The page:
And on it goes. The only thing that registered with me was the part about ImClone's key product being "part human, part mouse." I'm afraid everything else is beyond me. Without understanding its products, it's not realistic for me to expect to forecast sales and earnings ranges with even the slightest degree of accuracy.
Unfortunately, it's not just high-growth companies that have me scratching my head. Citigroup (NYSE: C ) is another company where my "don't knows" outweigh my "knows." Although I know that it is incredibly well managed and has a great track record, I'd have to exclude it. Why? Citigroup has $12.7 trillion -- that's right, 12 zeros -- in derivatives, sitting on and off its balance sheet (to be clear, that is the notional, or face, value of them).
Citigroup is by no means alone in carrying massive derivatives contracts. J.P. Morgan Chase (NYSE: JPM ) has nearly three times as many, with a $34.7 trillion notional value. Following it is Bank of America (NYSE: BAC ) with slightly over $14.1 trillion. The problem here is I don't know what happens to these derivatives under various doomsday scenarios. Who does know? The answer, in fact, is probably no one. Not even the managers.
Nor the Oracle himself. In his 2002 Chairman's Letter, Buffett wrote:
Even experienced investors and analysts encounter major problems in analyzing the financial condition of firms that are heavily involved with derivatives contracts. When Charlie [Munger] and I finish reading the long footnotes detailing the derivatives activities of major banks, the only thing we understand is that we don't understand how much risk the institution is running.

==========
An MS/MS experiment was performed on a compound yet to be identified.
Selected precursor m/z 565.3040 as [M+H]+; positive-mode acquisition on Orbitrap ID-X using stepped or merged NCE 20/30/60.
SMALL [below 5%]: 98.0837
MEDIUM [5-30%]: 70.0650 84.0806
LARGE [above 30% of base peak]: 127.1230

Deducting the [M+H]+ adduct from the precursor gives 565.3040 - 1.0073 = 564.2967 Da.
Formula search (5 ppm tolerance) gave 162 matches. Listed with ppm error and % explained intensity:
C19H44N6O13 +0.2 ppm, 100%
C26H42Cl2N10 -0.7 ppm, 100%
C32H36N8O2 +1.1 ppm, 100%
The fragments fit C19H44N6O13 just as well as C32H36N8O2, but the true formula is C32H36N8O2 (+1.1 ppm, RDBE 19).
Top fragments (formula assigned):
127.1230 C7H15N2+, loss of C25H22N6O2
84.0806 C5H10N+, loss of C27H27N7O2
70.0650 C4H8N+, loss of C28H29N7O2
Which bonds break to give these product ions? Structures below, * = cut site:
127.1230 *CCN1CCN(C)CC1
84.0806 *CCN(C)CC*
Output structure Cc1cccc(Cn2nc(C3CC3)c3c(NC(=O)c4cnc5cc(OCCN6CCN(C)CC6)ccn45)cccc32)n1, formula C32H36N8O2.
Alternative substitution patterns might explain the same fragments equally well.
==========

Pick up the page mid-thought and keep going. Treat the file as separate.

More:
It's no wonder he also wrote, "... Derivatives are financial weapons of mass destruction, carrying dangers that, while now latent, are potentially lethal."
When the world's greatest investor says he doesn't understand something, you either need to be wrapping up your doctoral thesis on derivatives (and I'd bet you still won't be able to run the odds), or admit you probably don't understand them as well as you need to. There's nothing wrong with saying you don't know -- as long as you say it.
And that's not to say you can't make money on Citigroup. In fact, it might go on creating shareholder value year after year with no trouble from its derivative book at all. The hitch is, I just simply don't know the likelihood or the magnitude of the potential problem.
Don't play the lottery
Investing in something you don't fully understand is like buying a lottery ticket with an unknown payout scheme. While it may end up being a winning ticket, without knowing the odds of winning and the size of the payout, it should be avoided.
This doesn't mean you should never buy shares in biotechs or derivative-laden financials; it just means given the information that I have, I shouldn't. If you feel comfortable projecting various scenarios and probabilities for these companies, more power to you. But be aware that investing without the adequate information is not investing at all -- it is speculation. When selecting stocks for investment, a simple rule will save you a bundle: If you don't get it, don't get it.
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Matt Logan is a Motley Fool contributor. He owns shares in Berkshire Hathaway. The Motley Fool is investors writing for investors.